Conversation with Christopher Perego – Regional Sales, BASF
This month we reached out to Christopher Perego, a 20-year veteran of BASF, for his take on how Marketing and Sales work together, and his insights into the power of Sales Culture. His experience is rich in Sales and Marketing, having just returned to the field after nearly 12 years in various Marketing assignments.
Carlos: You invested a large portion of your career in Marketing. When you hear the words Marketing / Sales Alignment, what comes to mind?
Christopher: I love Marketing and specifically, Strategic Marketing. Yet sales allows us to be closer to the customer. It allows us to learn what the customer’s hopes, dreams and aspirations are, often better than Marketing. When it comes to alignment, I see Marketing and Sales as a continuum. Marketing and Sales share the same objective: Serve the Customer. We may focus on different tactics and different KPIs, but the BIG idea remains the same – exceed the expectations of the customer. In every case we should be winning and losing together.
Carlos: What does Marketing have to do to truly be connected with the Sales Organization?
Christopher: To be truly connected, Marketing must have frequent communication with the field. A marketer cannot be fully effective if s/he works from the home office only. They must build relationships with the sales team, in person and in the field. When I was in Marketing, I made it a point to call 6-8 salespeople each week to solicit their thoughts and their impressions of marketing initiatives as well as their outlook on what they are seeing in the field. The more I connected with them, the better the relationship and the greater the trust that followed. Sales and Marketing are tough jobs and it is important to stay connected to what is happening in the market and what the sales force is experiencing daily. Sales also needs to recognize that decisions in Marketing are often made six to more months in advance due to the areas we focus on.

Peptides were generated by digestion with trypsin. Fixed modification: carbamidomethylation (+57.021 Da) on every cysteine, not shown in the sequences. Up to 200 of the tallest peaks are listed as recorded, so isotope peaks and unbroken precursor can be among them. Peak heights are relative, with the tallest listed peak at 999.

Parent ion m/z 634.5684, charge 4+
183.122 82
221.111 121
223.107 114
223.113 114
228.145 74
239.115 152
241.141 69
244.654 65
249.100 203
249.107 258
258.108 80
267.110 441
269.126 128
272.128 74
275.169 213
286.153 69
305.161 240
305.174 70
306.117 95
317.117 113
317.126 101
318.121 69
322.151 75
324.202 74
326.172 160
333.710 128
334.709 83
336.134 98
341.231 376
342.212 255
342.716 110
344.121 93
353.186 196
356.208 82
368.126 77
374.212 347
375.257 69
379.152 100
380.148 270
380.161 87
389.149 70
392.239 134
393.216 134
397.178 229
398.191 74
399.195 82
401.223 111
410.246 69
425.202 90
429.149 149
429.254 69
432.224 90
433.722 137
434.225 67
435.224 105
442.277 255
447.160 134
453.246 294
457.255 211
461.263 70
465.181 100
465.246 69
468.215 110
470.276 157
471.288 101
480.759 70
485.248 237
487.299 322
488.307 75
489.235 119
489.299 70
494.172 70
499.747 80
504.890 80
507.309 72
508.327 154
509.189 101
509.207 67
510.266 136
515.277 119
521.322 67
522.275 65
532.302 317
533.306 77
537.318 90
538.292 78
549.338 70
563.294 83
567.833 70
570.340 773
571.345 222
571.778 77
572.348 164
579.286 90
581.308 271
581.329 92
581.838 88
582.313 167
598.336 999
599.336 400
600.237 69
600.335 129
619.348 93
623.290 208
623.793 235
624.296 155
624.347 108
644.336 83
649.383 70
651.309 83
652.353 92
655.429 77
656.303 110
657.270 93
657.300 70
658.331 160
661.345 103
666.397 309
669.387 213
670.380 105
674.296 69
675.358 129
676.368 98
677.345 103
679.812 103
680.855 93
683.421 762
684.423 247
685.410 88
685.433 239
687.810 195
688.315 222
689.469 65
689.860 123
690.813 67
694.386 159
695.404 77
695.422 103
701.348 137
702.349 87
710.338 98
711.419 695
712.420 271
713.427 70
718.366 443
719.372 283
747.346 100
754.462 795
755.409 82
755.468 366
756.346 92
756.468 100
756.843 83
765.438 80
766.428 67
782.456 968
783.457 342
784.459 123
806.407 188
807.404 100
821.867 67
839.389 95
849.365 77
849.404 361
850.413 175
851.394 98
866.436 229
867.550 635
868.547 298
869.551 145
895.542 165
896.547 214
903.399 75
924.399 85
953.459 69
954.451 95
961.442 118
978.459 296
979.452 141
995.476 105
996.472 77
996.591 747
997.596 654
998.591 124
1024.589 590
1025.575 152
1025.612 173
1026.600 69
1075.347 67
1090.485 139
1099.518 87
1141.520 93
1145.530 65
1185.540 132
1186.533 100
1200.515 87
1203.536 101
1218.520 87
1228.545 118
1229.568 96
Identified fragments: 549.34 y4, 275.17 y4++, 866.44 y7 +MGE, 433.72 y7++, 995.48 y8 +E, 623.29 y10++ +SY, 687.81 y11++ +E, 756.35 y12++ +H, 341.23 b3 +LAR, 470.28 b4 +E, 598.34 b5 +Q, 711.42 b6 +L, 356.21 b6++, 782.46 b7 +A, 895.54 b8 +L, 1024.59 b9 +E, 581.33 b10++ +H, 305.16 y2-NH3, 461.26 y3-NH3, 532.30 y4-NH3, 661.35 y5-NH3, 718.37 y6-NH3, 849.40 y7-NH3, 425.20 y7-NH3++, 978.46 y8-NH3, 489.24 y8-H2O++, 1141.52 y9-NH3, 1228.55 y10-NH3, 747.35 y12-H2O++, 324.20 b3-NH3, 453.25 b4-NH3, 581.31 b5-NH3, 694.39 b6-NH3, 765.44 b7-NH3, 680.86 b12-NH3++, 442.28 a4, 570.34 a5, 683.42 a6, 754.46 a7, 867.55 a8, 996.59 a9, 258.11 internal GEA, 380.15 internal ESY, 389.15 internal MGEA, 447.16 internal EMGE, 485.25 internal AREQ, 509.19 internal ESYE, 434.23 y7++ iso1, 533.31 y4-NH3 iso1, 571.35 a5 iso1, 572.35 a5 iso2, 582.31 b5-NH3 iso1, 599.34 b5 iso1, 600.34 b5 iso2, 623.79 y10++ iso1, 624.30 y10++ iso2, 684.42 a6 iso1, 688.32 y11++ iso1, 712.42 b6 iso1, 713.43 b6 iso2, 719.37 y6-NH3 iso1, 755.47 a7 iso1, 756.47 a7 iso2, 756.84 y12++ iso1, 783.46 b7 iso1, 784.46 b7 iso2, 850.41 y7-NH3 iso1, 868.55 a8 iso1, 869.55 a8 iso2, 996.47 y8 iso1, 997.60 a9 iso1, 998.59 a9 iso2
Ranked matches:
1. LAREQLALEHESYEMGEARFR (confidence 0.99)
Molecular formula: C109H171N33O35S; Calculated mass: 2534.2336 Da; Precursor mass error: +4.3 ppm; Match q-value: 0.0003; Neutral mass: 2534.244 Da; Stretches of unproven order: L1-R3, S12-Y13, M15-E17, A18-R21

Carlos: You say in your LinkedIn profile that one of the biggest roles in Marketing is preparing the right messaging. What in your opinion should salespeople do to craft the right message, e.g. craft their story?
Christopher: Unfortunately, many in marketing and sales focus on their own company. We make ourselves, as the manufacturer, the center of the story. The real story is the customer’s story and for many salespeople that still remains a big gap. Salespeople must put their whole effort in understanding what the customer is trying to accomplish, and then shape their messaging to reflect their genuine interest in improving the customer’s business. They also should seek to connect their messages to the customer emotionally; to help the customer succeed personally as well as professionally. The better you are able to connect emotionally with a customer, the more likely you will retain your position in the account. I am a big fan of two tools, the Value Proposition Canvas by Strategyzer, and Don Miller’s, Building a Story Brand – a great book for your readers to consider.
Carlos: Thank you, Christopher. Let’s change the subject a bit. Prospecting – and the desire to pick up the phone – is becoming rare. What is your opinion about prospecting and what do you do with your team to develop a prospecting mindset?
Christopher: Certainly, there are many ways to prospect and you are right, many salespeople do not make it a priority. I believe that prospecting is primarily about Mindset. Strong salespeople prospect every single day and they make it part of their daily routine. They need to be intentional about prospecting. Some salespeople set up prospecting time blocks every day on their calendar so it is not forgotten. For some, due to the nature of their territories or customer base, prospecting may not be as high of a priority; however, they still need to do it. In all cases, while emails can be a good tool to prospect, there is nothing better than seeing people in person or calling directly by phone. So much is lost in digital messaging these days. If you are not being deliberate about prospecting, you are cheating yourself.